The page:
FACTBOX - Key points in tentative U.S. deal to avert 'fiscal cliff'

Tue Jan 1, 2013 4:10am IST

United States money printing plates are seen at the Museum of American Finance in New York October 15, 2010. REUTERS/Shannon Stapleton/Files

United States money printing plates are seen at the Museum of American Finance in New York October 15, 2010.

Credit: Reuters/Shannon Stapleton/Files

Related Topics

Priyanka Gandhi Vadra, daughter of Congress party chief Sonia Gandhi, adjusts her flower garlands as she campaigns for her mother during an election meeting at Rae Bareli in Uttar Pradesh April 22, 2014. REUTERS/Pawan Kumar

Election 2014

More than 814 million people — a number larger than the population of Europe — are eligible to vote in the world’s biggest democratic exercise.  Full Coverage 

REUTERS - Hours before a deadline for $600 billion in automatic tax increases and spending cuts, U.S. Senate leaders on Monday were working out the details of a deal to avert the so-called "fiscal cliff."

President Barack Obama cautioned there were still "issues left to resolve" in the tentative deal, which still needs approval from the Senate as well as the Republican-led House of Representatives.

Here are details of the deal as it stood at midday on Monday, according to a source familiar with the talks:

* Postpones the $1.2 trillion in automatic spending cuts over 10 years, known as the "sequester." But there was not yet agreement about how long Congress would have to negotiate spending cuts and revenue increases to replace the sequester.

* Raises $600 billion in revenue over 10 years through a series of tax increases on wealthier Americans.

* Permanently extends tax cuts made in 2001 by Republican former President George W. Bush for income below $400,000 per individual, or $450,000 per family. Income above that level would be taxed at 39.6 percent, up from the current top rate of 35 percent.

* Above that income threshold, capital gains and dividends tax rates would return to 20 percent, from 15 percent.

* Caps personal exemptions and itemized deductions for income above $250,000, or $300,000 per household.

* Raises estate tax rate to 40 percent for estates of more than $10 million per couple, up from the current level of 35 percent.

* Includes a permanent fix for the alternative minimum tax.

* Extends unemployment insurance benefits for one year for 2 million people.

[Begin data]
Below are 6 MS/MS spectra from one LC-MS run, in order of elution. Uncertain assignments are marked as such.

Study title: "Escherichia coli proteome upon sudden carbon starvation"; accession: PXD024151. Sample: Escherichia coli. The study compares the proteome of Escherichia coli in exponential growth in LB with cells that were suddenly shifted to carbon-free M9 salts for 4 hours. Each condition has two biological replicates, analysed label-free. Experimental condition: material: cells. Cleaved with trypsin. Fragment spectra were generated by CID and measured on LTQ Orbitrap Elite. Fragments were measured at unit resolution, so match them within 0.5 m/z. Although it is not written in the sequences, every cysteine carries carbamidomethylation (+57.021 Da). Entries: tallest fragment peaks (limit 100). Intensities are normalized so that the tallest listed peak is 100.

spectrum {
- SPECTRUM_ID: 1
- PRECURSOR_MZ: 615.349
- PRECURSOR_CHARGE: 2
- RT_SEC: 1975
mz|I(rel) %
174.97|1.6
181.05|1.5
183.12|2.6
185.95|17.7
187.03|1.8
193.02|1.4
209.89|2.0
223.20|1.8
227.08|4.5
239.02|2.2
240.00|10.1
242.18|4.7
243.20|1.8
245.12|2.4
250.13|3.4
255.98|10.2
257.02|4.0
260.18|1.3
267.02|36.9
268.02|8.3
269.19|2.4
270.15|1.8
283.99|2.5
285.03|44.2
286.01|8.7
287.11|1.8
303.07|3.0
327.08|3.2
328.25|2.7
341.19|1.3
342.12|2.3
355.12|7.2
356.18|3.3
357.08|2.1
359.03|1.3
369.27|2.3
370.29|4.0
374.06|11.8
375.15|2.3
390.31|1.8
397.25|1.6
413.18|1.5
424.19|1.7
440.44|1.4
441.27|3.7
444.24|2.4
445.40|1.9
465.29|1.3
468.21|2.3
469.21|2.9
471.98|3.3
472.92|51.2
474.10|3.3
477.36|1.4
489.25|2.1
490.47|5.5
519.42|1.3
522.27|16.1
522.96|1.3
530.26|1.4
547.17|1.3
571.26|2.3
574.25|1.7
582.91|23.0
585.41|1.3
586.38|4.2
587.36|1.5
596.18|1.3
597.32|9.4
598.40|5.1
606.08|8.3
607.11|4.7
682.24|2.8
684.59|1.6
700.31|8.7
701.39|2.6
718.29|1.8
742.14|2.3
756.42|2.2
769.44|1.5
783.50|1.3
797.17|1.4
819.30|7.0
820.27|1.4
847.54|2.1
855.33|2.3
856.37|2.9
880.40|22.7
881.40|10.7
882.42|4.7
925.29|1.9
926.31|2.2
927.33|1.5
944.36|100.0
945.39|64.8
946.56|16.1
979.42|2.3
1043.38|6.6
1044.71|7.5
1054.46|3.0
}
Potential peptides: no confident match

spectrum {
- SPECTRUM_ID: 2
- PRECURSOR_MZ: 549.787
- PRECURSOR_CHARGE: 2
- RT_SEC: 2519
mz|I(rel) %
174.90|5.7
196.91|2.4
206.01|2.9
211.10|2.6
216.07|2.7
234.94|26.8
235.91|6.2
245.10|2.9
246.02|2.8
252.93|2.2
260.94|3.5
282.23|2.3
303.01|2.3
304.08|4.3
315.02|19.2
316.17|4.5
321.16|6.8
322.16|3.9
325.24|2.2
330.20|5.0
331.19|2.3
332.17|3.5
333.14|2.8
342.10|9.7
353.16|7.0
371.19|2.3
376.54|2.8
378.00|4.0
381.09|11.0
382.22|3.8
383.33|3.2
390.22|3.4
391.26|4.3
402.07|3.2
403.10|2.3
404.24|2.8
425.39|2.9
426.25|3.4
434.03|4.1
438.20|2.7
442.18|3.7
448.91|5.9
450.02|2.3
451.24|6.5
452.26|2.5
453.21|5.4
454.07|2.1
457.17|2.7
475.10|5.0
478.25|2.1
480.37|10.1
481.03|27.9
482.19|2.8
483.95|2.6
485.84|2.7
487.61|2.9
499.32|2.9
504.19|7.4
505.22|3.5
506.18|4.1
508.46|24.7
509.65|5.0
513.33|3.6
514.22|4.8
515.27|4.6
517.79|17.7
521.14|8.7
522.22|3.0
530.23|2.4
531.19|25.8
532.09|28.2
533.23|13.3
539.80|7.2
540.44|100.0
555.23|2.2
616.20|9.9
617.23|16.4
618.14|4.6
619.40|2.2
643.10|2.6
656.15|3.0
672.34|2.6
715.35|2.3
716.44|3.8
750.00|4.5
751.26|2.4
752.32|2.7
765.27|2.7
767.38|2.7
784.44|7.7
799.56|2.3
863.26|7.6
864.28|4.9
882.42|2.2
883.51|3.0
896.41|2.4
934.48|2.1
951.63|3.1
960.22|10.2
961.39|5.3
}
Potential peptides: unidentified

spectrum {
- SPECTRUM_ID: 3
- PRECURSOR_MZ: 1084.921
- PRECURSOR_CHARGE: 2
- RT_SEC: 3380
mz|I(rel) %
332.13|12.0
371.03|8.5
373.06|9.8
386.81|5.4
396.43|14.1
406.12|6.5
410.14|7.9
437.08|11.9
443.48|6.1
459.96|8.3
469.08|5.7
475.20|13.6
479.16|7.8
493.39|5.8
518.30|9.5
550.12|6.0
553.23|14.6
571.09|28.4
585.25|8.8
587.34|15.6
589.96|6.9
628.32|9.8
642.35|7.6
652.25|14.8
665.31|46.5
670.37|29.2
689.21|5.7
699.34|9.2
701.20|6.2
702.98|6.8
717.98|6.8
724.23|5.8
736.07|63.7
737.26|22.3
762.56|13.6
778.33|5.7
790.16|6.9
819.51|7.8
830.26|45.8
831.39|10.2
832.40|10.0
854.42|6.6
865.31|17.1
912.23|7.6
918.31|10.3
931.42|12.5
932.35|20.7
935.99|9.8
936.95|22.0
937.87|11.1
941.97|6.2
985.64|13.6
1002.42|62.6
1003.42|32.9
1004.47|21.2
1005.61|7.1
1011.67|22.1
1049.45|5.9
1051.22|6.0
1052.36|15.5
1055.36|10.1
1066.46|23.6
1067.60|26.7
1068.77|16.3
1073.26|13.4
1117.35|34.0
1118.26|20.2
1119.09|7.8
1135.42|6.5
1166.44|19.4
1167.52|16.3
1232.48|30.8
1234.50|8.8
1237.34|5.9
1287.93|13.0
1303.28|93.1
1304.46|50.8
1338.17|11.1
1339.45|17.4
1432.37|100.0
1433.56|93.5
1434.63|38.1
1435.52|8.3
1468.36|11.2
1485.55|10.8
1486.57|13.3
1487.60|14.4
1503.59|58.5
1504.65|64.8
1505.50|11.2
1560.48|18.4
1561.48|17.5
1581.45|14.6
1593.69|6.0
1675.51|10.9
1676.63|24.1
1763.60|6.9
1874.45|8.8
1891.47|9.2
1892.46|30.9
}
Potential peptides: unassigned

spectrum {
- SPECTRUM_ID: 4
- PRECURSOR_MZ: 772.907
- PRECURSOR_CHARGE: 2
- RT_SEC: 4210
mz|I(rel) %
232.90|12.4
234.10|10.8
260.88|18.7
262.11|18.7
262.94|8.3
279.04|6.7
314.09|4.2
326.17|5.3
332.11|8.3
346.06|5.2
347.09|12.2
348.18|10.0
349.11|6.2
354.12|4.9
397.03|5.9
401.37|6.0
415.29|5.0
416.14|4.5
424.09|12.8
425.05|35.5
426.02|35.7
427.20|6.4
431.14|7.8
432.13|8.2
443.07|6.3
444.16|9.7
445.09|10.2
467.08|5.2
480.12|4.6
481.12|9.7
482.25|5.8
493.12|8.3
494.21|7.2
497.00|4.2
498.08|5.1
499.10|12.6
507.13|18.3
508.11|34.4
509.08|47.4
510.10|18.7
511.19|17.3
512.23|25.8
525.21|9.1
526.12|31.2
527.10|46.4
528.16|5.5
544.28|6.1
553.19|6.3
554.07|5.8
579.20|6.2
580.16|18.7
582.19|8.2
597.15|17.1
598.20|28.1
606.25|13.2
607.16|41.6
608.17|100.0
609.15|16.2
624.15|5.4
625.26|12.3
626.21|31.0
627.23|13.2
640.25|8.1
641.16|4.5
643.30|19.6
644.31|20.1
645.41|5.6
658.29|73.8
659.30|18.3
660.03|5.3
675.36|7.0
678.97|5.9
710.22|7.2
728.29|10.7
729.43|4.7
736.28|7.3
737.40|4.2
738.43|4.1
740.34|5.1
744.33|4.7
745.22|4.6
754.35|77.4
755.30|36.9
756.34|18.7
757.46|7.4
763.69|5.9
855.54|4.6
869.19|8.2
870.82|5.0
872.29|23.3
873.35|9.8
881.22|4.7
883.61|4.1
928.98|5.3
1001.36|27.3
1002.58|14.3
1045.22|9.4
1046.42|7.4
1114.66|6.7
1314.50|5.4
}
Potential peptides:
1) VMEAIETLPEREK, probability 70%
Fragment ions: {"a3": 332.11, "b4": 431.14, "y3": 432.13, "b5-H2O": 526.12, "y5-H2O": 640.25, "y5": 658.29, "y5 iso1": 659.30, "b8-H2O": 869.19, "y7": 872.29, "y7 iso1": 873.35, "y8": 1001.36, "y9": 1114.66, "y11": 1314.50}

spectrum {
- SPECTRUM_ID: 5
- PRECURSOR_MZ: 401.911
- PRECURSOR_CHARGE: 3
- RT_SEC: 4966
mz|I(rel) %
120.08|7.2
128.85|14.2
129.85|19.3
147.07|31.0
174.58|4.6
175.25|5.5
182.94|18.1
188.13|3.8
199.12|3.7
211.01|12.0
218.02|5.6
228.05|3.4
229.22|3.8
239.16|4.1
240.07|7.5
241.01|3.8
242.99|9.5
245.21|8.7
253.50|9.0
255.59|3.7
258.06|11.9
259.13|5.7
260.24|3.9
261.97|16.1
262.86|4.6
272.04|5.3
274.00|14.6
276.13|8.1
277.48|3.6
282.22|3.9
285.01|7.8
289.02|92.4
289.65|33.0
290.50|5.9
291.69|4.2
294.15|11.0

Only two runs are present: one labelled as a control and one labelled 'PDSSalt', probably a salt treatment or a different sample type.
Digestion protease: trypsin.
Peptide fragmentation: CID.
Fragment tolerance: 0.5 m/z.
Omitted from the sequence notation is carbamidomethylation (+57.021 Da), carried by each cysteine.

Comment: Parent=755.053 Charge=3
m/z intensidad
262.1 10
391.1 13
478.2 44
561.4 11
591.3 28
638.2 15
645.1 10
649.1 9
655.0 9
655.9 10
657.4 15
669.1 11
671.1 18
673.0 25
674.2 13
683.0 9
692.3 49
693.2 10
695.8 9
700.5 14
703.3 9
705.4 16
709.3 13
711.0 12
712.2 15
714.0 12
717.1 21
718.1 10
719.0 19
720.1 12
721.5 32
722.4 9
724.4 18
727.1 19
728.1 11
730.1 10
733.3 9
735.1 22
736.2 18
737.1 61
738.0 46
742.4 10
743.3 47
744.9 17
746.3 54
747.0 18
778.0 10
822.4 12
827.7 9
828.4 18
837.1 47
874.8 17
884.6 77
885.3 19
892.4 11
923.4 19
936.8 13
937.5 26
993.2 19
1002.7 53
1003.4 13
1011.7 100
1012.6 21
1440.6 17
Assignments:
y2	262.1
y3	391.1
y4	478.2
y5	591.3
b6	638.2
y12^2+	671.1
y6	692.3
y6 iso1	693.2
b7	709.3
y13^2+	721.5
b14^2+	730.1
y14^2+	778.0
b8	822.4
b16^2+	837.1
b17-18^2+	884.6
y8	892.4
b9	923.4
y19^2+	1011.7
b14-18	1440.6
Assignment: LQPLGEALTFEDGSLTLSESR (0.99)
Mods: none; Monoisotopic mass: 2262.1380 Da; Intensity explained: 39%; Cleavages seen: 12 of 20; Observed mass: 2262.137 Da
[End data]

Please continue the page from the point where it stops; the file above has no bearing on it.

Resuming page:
* Extends child tax credit, earned income tax credit, and tuition tax credit for five years.

* Extends research and experimentation tax credit, and the wind production tax credit through the end of 2013. Extends 50 percent bonus depreciation for one year.

* Avoids a cut in payments to doctors treating patients on Medicare - the so-called "doc fix."

(Reporting by Jeff Mason, Mark Felsenthal, Roberta Rampton, Kim Dixon; Editing by Mohammad Zargham)

FILED UNDER:
Comments (0)
This discussion is now closed. We welcome comments on our articles for a limited period after their publication.

  • Most Popular
  • Most Shared

RAINFALL THIS YEAR

REUTERS SHOWCASE

Election 2014

Election 2014

Thousands mob Modi as election race starts in Varanasi.  Full Article 

Monsoon Forecast

Monsoon Forecast

Met office rules out surplus monsoon in 2014.  Full Article 

Facebook's Performance

Facebook's Performance

Facebook Q1 revenue grows 72 percent on rising mobile ads.  Full Article 

Earnings Season

Earnings Season

Bharti Infratel Q4 net profit jumps 64 percent.  Full Article 

Solar Dispute

Solar Dispute

Green groups urge U.S. to drop solar trade case against India.  Full Article 

Oil Imports

Oil Imports

India to make May-July oil payments to Iran - sources.  Full Article 

Rice Exports

Rice Exports

India may cede top rice exporter spot under Southeast Asian price onslaught.  Full Article 

Reuters India Mobile

Reuters India Mobile

Get the latest news on the go. Visit Reuters India on your mobile device.  Full Coverage